The League

Jim Buzinski
Sports Editor

Jim Buzinski

Co-founder of

Winning Gay Fans


I think "obligation" is the wrong word here. Just like any other citizen, pro athletes are free to express their political opinions (or not). However, they should also be willing to face a backlash from fans who disagree with where they stand politically.

I applaud athletes who have a political opinion, even if I oppose what they stand for. It calls a lie to the "dumb jock" stereotype and shows they are engaged in the world beyond the locker room. The alternative is people like Joe Gibbs, who as Redskins coach in the 1980s had no clue who Oliver North was during the height of Iran Contra.

It was energizing in 2008 to see so many athletes excited by the prospects of the first African-American president and it made us view them through the lens of active participants in a democracy.

But there is a downside for politically active jocks, especially on controversial social issues like gay marriage.

Tony Dungy became Public Enemy No. 1 among the gay readers on Outsports when he headlined a 2007 fund-raiser for the Indiana Family Institute, a political lobby that is against gay marriage. I have friends who loved Dungy's Indianapolis Colts, yet wound up rooting against them because of his activism (or at least popping him the middle finger when he was shown in a close-up during a game).

The Prop 8 anti-gay marriage amendment in California in 2008 brought forward the same feelings. Jeff Kent, then with the Los Angeles Dodgers, gave $15,000 to defeat gay marriage, while Jacques Cesaire of the San Diego Chargers was featured an anti-gay marriage rally in San Diego. Gay fans I know instantly wished serious injury on both. On the other hand, Brendon Ayanbadejo of the Ravens is a new gay fan favorite for his pro-gay marriage stance (his nipple ring doesn't hurt).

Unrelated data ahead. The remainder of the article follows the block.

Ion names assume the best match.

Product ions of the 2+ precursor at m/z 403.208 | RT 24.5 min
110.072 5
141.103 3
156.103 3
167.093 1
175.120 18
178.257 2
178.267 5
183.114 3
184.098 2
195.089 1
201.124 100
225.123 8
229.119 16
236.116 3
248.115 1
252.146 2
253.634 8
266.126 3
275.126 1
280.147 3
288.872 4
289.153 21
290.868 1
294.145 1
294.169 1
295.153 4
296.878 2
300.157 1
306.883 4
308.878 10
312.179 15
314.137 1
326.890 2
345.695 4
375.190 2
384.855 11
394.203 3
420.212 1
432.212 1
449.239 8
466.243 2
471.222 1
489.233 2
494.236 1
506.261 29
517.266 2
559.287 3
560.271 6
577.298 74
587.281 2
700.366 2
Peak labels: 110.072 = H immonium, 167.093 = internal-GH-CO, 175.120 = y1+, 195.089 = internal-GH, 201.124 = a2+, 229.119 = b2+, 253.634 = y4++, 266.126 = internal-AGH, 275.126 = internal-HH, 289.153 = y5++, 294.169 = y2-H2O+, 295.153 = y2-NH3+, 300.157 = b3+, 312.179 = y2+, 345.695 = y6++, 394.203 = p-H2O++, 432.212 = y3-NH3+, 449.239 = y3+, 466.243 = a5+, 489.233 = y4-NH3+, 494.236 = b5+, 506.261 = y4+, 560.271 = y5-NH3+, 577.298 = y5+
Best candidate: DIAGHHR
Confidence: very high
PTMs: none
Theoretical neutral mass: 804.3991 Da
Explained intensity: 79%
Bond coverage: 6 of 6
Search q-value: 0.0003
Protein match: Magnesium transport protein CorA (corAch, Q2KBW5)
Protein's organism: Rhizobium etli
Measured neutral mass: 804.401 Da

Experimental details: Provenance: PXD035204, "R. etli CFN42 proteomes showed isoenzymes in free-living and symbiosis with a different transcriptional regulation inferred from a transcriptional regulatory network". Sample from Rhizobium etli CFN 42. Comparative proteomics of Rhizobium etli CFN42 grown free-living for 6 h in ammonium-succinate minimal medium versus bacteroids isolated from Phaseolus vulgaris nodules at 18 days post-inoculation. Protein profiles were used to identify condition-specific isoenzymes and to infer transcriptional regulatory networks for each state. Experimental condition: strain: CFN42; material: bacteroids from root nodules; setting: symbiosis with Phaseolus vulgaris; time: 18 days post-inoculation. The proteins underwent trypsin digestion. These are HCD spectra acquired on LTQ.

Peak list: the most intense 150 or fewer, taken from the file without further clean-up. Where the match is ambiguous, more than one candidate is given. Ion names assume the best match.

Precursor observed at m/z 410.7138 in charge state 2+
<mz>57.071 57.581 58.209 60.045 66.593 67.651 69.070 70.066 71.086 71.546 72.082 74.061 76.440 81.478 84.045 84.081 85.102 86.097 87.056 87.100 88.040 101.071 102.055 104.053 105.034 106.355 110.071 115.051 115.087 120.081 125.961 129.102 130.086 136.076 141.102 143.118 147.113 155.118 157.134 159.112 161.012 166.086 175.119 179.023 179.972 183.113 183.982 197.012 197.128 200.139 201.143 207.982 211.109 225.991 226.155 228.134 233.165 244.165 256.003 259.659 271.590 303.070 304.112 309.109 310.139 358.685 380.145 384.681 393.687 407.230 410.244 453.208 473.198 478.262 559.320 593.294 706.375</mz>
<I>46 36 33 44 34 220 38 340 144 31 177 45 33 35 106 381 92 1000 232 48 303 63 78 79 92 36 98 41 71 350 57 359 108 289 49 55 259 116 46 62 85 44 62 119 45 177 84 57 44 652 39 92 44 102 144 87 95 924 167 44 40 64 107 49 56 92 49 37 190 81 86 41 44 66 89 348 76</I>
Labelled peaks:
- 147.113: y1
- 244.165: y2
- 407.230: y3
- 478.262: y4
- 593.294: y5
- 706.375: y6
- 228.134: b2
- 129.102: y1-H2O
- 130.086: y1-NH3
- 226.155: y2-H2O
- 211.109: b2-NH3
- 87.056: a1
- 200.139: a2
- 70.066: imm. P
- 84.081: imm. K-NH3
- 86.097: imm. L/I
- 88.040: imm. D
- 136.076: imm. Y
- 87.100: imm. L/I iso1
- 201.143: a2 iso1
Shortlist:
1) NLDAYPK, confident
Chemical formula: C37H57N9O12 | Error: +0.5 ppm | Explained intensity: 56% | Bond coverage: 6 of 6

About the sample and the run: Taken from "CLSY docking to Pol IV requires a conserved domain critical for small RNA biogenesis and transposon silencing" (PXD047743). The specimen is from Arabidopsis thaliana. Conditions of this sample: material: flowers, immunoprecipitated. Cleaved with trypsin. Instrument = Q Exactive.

The same kind of vitriol does not apply to athletes who merely endorse a candidate. I know Democrats who consider Brady Quinn a jerk after he appeared at a rally with John McCain and Sarah Palin last fall, but this did not cause them to stop being Browns fans (the fact that the Browns stink is a better reason). Through online databases it is much easier to see which athletes donated to what candidate, making any particular endorsement carry less weight.

There was one time, however, where I think an athlete had an obligation not to remain silent politically -- Michael Jordan in the 1990 U.S. Senate race in North Carolina that pitted incumbent Jesse Helms against Harvey Gantt, the black mayor of Charlotte. Helms was an unreconstructed bigot who used racial insinuations to win a close race against Gantt.

Jordan , a North Carolina icon, passed up a chance to endorse Gantt with his infamous "Republicans buy sneakers, too" remark. To me, this would be the equivalent of an openly gay athlete refusing to take a stand on gay marriage. There are times when one's social conscience should trump monetary concerns.

By Jim Buzinski  |  September 25, 2009; 6:11 AM ET  | Category:  Baltimore Ravens , Fans , NFL , Race Save & Share:  Send E-mail   Facebook   Twitter   Digg   Yahoo Buzz   StumbleUpon   Technorati  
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Good point.

Joe Mustich, Justices of the Peace,
Washington, Connecticut, USA.

Posted by: cornetmustich | September 25, 2009 3:16 PM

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